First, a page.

HEALY — Tri-Valley School sports teams are looking for a place to play home games, at least until November or December.
The gymnasium floor at Tri-Valley School suffered serious damage during roof renovation this past summer and floor repairs or replacement won’t happen until the end of the year, at the earliest.
Meanwhile, middle school basketball begins the new season soon and so does high school volleyball.
The gym at Anderson School cannot be used because of an ongoing water line project. The gym at Clear Air Force Station is unavailable because of work on the floor.
That leaves few options and an unhappy community.
About 30 parents, coaches and students met this week to discuss options: the school’s multi-purpose room, the gym at Cantwell School, coordinating to use the gym at Nenana School. The University of Alaska was considered.
The audience listed pros and cons for each option.
“All I see are safety concerns with every option,” said Lorrie Terry, one of the volleyball coaches. “I have huge concerns.”
So did many of the other parents.
School officials are expected to make a decision this week.
Regardless, parents should probably be prepared to drive elsewhere for home games for the rest of this year.
Tri-Valley middle school basketball players traveled to Yakutat last season to play basketball, but they won’t be going this year.
Last year, with help from Yakutat and middle school funds, tickets cost $100. The price now is $330.46 per student.
Parents at Monday’s meeting decided the cost was too much on too short notice, and voted to cancel the trip. The plan is to fundraise so students can participate next year.
The deadline is here for applying to be a candidate for the Denali Borough Assembly or the Denali Borough School Board.
The school board has five empty seats. Christie Anastasia is running for Seat D. Leroy Sutton seeks Seat H.
The borough assembly has three seats open. Clay Walker is running for Seat B.
John Winklemann resigned from the assembly effective Nov. 6. It is too late to post that seat for the election, so the assembly will appoint someone to fill that seat after Nov. 6.
Cyrus Cooper told the assembly he will not run again for his seat.
Elementary students from Healy visited a local organic farm, learned about eating fresh vegetables for a healthy snack and will prepare an organic meal at the school.
Laura and Jimmie Hendricks of Denali Organic Growers were the hosts for this project. This week, they came to Tri-Valley School for the day so students could choose a freshly-grown organic snack.
“The exploration into local farming isn’t over yet, as kids will work with local chef Selena Dixon later this week to cook an Alaska grown meal at school,” said Hannah Ragland, an aide who helped spearhead this project.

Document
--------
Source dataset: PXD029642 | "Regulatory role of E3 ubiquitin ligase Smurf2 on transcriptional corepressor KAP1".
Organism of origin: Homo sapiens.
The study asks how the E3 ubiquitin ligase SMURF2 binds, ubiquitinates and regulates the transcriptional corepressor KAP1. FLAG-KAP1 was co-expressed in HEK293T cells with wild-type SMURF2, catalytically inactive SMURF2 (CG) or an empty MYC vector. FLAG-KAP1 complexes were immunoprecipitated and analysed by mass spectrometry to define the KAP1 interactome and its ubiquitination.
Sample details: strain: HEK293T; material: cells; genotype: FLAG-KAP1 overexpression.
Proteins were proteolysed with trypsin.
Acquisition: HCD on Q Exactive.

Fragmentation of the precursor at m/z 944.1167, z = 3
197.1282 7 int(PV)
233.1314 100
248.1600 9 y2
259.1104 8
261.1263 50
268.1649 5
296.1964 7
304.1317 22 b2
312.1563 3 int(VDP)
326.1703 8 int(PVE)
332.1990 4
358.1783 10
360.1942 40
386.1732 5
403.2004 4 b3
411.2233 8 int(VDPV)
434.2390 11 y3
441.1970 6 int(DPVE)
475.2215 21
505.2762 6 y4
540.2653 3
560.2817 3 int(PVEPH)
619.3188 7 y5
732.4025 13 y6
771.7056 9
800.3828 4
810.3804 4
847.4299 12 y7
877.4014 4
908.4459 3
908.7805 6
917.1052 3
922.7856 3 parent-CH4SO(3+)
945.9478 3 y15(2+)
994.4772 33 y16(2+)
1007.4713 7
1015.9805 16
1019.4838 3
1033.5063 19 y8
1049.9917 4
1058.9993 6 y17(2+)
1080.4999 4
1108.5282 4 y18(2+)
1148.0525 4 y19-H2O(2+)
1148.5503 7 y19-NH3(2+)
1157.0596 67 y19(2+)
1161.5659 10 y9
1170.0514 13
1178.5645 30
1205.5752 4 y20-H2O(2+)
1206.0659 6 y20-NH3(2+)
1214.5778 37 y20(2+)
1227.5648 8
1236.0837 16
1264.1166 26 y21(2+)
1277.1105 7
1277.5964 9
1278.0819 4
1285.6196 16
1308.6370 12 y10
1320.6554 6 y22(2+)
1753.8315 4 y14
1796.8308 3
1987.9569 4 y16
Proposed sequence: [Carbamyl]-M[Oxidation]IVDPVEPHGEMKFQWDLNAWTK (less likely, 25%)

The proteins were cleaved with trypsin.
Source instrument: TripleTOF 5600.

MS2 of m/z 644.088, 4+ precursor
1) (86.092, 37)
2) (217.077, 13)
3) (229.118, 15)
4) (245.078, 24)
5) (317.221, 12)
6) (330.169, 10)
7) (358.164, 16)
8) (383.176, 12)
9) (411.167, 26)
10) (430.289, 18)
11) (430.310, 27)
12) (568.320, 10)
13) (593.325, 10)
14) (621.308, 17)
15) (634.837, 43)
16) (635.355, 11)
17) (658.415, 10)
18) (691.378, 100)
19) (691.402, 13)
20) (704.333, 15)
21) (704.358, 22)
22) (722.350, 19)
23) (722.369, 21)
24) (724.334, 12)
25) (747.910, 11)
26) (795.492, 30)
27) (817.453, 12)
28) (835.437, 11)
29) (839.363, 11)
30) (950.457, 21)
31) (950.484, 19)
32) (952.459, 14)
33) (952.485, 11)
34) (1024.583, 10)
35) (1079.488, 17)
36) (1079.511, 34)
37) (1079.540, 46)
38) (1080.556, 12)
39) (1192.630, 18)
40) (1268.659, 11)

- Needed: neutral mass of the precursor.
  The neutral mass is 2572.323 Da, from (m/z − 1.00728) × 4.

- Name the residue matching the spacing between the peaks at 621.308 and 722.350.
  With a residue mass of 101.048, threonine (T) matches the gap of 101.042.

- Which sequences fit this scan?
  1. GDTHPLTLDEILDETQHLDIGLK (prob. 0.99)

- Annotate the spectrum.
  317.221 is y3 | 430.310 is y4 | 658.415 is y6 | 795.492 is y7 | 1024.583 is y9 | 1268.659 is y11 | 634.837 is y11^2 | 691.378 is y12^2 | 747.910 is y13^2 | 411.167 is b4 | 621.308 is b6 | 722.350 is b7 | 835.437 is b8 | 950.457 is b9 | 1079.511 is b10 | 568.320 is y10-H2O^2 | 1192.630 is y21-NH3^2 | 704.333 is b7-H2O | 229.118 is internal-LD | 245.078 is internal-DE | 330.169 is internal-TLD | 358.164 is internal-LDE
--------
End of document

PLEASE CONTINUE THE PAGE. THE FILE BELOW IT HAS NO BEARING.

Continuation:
A Farm to School grant from the Division of Agriculture made all this possible.
Denali Organic Growers will visit the school again on Monday, to sell their organic produce from 5-7 p.m. in the Tri-Valley Community Library. The public is invited. They will sell produce from 5-
7 p.m. on Wednesdays this month at 229 Parks Restaurant
A visitor from out-of-state munched on one of their carrots this week and told me, “That is the best carrot I have ever eaten.”
The Denali Education Center just received an $8,500 grant from the Mental Health Trust Authority for its WILD About Denali Program (Wilderness Intensive Learning Development).
This unique youth program is offered to youths and adults facing behavioral challenges, developmental disabilities and/or mental illness.
It teaches respect, self-confidence and teamwork during a three-day, two-night wilderness experience.
The pilot program was in 1999 and it began in earnest in 2000. Since then, the program has partnered with a variety of agencies throughout the state.
The program offers opportunity and experience to kids who otherwise might never come to Denali National Park.
Tri-Valley plays Nenana on Sept. 28 in Healy. It’s also Senior Night. Come honor the graduating seniors from this year’s Tri-Valley soccer team — Zach Cizmowski, Marin Durrenberger, Nate McMaster, Sheyenne MacIver, Erik Mercer, Shelby Townsend, Derek Vacura and David White.
Parents, please keep little ones off the slide at Mountains Of Fun Playground. The slide developed a big crack, and the damage was apparently aided by a vandal. The slide is not safe for children anymore. It will be replaced in about three weeks, Renee Mercer said.
Mercer, who monitors the playground and raises money for maintenance by selling weekly school lunches, wants to thank everyone who helped this summer with garbage removal and for keeping an eye on the playground.
She reminds students and families to help monitor the playground and asks that you take your garbage with you when you hold events there.
Long ago, the Fairbanks Symphony Orchestra traveled to Healy during the Christmas season. They set up in the big gymnasium and performed a wonderful concert for our community.
My daughter was a toddler and she sang along with some of the Christmas music. She never would have lasted in a concert hall, but this concert was all about bringing music to people who don’t make it to the concert hall.
My daughter is a senior in high school now, and she and her classmates will have another opportunity to hear fine music from talented musicians with the Fairbanks Chamber Orchestra.
Healy is their first stop Thursday morning on their musical tour.
The performance won’t be in the big gym this time, it will take place in the multi-purpose room. There isn’t enough room to invite the community — yet another consequence of the gym floor debacle.
Kris Capps is a freelance writer. Her column reporting Denali happenings appears weekly in the News-Miner. She can be reached at firstname.lastname@example.org.